> The trouble has been resources. I have found lots of > good books, but nothing really really great. I just > found a really solid and admirable book called > "Introductory Mathematics" by Seymour Hayden. I > recommend it highly. I also have two good books > called "Introduction to Algebraic Structures" and > "Fundamental Concepts of Algebra," published by > Dover. > > The truth is, of course, we always need new resources > and texts. The people who do this kind of thing need > to work tirelessly to share their best stuff - > writing books, posting on blogs, tweeting, etc. > Speaking of which I better get to work on "Algebra > a 2: A Modern Course." :) > > Thanks for the great discussion!
I don't know many of those kinds of books much myself. Most I know that discuss modern mathematics are either for mathematicians or math graduate students or math majors in college or are math appreciation books for the general public. These latter books are good, of course, and I have found them fun to read. But they aren't appropriate as a main book in these kinds of courses because you can't gather from these books the mathematics ideas in a form that you can use them for actually doing mathematics beyond what the books discuss. That makes sense anyway because otherwise the general public would not find those books readable.
And the purpose of those books is not to develop technical competence but to introduce to the general public a spirit behind mathematics that they rarely get to see but do not need technical competence to gain a decent understanding of what that spirit is.
I can think of three books offhand that may be good resources for you and your fellow teachers:
1. George Andrews' book "Number Theory" published by Dover might be a good choice to consider. No formal prerequisites are required.
2. Another good one might be Edward Barbeau's "Power Play." I haven't had the chance to read this book in its entirely, but what I have read so far is quite enjoyable. From the preface:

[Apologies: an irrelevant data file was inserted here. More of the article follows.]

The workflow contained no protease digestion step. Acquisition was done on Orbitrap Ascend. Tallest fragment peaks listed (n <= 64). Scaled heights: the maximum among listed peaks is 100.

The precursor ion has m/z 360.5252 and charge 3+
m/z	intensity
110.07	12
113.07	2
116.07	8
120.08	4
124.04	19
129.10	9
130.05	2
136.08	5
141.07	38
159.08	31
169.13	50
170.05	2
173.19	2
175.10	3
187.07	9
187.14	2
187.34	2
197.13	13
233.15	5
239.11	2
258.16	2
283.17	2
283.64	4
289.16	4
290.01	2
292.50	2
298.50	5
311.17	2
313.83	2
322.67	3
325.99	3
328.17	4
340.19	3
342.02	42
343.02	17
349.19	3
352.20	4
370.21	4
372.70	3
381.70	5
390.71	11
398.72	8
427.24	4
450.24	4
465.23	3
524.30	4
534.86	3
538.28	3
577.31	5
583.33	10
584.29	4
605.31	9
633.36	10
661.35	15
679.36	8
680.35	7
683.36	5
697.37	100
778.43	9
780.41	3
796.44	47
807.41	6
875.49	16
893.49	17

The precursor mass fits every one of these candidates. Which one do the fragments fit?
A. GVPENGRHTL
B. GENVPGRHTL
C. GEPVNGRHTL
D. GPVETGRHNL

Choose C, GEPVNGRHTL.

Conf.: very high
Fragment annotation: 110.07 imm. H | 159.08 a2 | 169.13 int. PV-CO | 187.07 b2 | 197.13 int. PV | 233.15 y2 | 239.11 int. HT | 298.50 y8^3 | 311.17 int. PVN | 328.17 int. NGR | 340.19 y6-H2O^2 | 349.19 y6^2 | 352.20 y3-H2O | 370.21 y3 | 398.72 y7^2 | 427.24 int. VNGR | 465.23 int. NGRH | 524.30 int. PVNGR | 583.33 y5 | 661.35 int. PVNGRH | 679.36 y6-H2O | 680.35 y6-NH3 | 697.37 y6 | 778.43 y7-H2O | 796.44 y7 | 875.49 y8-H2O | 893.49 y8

"This book focuses on powers of numbers. This is not unduly narrow. The most notorious problem of all time, the Fermat conjecture that no positive nth power for n>=3 can be written as the sum of two positive nth powers, falls into this category. A few of the results recorded here are quite recent, so that I hope this material will be of interest to the experienced mathematician as well as the novice.
"Strict amateurs who ignore the exercises and notes will find that a background of elementary mathematics with basic high school algebra will carry them through. However, there are other audiences to whom this monograph is addressed:
(a). Secondary students should read this book with a calculator handy. Besides checking the results given, they may want to explore and discover patterns of their own. Advanced secondary students should try to prove some of the results given. The exercises, keyed to assertions in the text, will indicate what they can credibly tackle. The notes will provide further details.
(c). Secondary teachers will be able to construct units that will supplement the regular curriculum. Many of the arithmetic equations can be verified through factorization techniques. Searching out and verifying special relationships among larger numbers will require skills in numerical analysis and the use of a calculator or computer to a high degree of efficiency."
The elements (b) and (d) in that list mention college students and college teachers.
3. Gary Chartrand's "Introductory Graph Theory" published by Dover has no formal mathematical prerequisites. There are proofs and fun problems in this book.